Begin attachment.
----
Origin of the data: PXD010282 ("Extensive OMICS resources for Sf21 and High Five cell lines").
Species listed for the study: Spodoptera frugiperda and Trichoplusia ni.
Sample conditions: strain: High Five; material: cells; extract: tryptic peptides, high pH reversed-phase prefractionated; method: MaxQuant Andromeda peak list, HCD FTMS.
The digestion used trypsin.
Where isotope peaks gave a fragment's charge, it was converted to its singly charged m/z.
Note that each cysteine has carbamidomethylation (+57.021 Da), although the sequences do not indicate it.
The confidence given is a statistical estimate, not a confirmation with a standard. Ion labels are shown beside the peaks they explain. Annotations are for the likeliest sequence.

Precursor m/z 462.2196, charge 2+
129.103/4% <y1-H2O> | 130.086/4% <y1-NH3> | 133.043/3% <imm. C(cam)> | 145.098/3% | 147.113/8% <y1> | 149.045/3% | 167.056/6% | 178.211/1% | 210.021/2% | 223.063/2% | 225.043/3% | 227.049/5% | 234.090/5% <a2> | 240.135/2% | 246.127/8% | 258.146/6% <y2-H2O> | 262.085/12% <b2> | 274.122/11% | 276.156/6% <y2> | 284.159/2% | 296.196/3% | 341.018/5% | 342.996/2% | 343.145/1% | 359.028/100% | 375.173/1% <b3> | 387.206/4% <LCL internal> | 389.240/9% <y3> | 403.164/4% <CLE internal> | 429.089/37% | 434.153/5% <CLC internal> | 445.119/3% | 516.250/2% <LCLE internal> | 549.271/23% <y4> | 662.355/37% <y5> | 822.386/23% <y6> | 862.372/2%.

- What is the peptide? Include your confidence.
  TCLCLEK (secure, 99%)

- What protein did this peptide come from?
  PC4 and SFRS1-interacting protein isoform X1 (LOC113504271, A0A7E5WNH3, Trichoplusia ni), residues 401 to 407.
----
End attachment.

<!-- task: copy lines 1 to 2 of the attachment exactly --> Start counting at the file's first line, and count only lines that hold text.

Origin of the data: PXD010282 ("Extensive OMICS resources for Sf21 and High Five cell lines").
Species listed for the study: Spodoptera frugiperda and Trichoplusia ni.